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- Embers, Volume 3. - 1/7 -


EMBERS

By Gilbert Parker

Volume 3.

CONTENTS

IN CAMDEN TOWN JEAN A MEMORY IN CAMP AT JUNIPER COVE JUNIPER COVE TWENTY YEARS AFTER LISTENING NEVERTHELESS ISHMAEL OVER THE HILLS THE DELIVERER THE DESERT ROAD A SON OF THE NILE A FAREWELL FROM THE HAREM AN ARAB LOVE SONG THE CAMEL-DRIVER TO HIS CAMEL THE TALL DABOON THERE IS SORROW ON THE SEA THE AUSTRALIAN STOCBRIDER THE BRIDGE OF THE HUNDRED SPANS NELL LATORE

IN CAMDEN TOWN

How many years of sun and snow Have come to Camden Town, Since through its streets and in its shade, I wandered up and down.

Not many more than to you here These verses hapless flung, Yet of the Long Ago they seem To me who am yet young.

We strive to measure life by Time, And con the seasons o'er, To find, alas! that days are years, And years for evermore.

The joys that thrill, the ill that thralls, Pressed down on heart and brain- These are the only horologues, The Age's loss or gain.

And I am old in all of these, And wonder if I know The man begotten of the boy, Who loved that long ago.

A lilac bush close to the gate, A locust at the door, A low, wide window flower-filled, With ivy covered o'er.

A face--O love of childhood dreams, Lily in form and name-- It comes back now in these day-dreams, The same yet not the same.

My childhood's friend! Well gathered are The sheaves of many days, But this one sheaf is garnered in, Bound by my love always.

Where have you wandered, child, since when Together merrily, We gathered cups of columbine By lazy Rapanee?

The green spears of the flagflower, Down by the old mill-race, Are weapons now for other hands, Who mimic warfare chase.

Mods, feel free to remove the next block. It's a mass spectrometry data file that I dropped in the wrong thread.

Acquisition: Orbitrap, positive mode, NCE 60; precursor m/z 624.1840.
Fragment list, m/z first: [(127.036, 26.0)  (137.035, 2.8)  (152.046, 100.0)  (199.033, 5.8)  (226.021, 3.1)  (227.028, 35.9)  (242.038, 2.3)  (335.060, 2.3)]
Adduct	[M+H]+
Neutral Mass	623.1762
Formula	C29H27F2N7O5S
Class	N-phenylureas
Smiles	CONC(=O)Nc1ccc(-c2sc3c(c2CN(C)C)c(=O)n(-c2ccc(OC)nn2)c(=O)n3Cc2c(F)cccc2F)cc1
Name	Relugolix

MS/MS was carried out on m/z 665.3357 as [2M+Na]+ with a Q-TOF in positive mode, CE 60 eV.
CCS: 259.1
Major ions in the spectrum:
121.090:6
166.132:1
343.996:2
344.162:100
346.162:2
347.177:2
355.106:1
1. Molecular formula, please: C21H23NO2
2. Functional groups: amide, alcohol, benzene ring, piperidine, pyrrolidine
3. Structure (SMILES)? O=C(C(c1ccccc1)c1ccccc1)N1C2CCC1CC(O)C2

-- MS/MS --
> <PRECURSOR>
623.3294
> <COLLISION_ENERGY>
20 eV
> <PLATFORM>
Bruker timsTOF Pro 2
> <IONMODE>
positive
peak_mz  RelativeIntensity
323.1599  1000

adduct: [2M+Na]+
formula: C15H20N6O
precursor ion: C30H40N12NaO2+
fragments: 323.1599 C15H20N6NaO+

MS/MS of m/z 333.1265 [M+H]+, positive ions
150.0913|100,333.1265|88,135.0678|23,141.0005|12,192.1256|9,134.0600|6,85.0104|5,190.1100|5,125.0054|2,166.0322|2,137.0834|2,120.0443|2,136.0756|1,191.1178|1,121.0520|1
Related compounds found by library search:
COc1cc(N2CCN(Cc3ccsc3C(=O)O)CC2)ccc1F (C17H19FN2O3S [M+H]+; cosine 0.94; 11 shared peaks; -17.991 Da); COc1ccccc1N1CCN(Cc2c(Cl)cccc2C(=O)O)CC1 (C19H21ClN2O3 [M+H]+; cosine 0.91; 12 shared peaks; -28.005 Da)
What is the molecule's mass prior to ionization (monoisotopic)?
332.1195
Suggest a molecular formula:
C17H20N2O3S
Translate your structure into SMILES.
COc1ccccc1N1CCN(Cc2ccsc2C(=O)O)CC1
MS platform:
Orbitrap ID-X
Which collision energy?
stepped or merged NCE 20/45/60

You were so tender, yet so strong, So gentle, yet so free, Your every word, whenever heard, Seemed wondrous wise to me.

You marvelled if the dead could hear Our steps, that passed at will Their low green houses in the elm- Crowned churchyard on the hill.

And I, whom your sweet childhood's trust, Esteemed as most profound, Thought that they heard, as in a dream, The shadow of a sound.

We drew the long, rank grass away From tombstones mossy grown, To read the verses crude and quaint, And make the words our own.

One tottering marble, willow-spread, I well remember yet, With only this engraved thereon, "By Joseph to Jeanette."

It held us wondering oft, as we Peeped through the pickets old: There was some mystery, we knew, Some history untold.

Well, better far those simple words, Where weeping phrase is not, Than burdened tablet, and the rest Forgetting and forgot.

And Lily Minden, do you lie In some forgotten grave, Where only strangers' feet pass o'er Your temple's architrave?

Or, by some hearthstone, have you learned The worst and best of life, And found sweet greetings in the name Of mother and of wife?

I cannot tell: I know you but As bee the clover bloom, That sips content, and straightway builds Its mansion and its tomb.

So took I in child-innocence, So build the House of Life, And in low tone to thee alone, As dead or maid or wife,

I sing this song, borne all along A space of wasted breath; And build me on from room to room Unto the House of Death,

Where portals swing forever in To weary pilgrim guest, And hearts that here were inly dear Shall find a Room of Rest.

JEAN

Three times round has the sun gone, Jean, Since on your lips I pressed Mute farewells; if that pain was keen Fair were you in your nest.

Smiling, sweetheart, I left you there; You had no word to say; One last touch to your brow and hair, Then I went on my way.

Time it was when the leaves were grown Your rose-colour, my queen; Ere the birds to the south had flown, While yet the grass was green.

Eyes demure, do you ever yearn, Bird-wise to summer lands? Is it to meet your look I turn, Saying, "She understands,"

Saying, "She waits in her quiet place Patient till I shall come, The old sweet grace in her dreaming face That made a Heav'n her home"?

No! She is there 'neath Northern skies, And no word does she send; But near to my heart her image lies, And shall lie there to the end.

Come what will I am not bereft Of the memory of that time, When in her hands my heart I left There, in a colder clime.

And to my eyes no face is fair, For one face comes between; And if a song has a low sweet air, Through it there whispers, "Jean."


Embers, Volume 3. - 1/7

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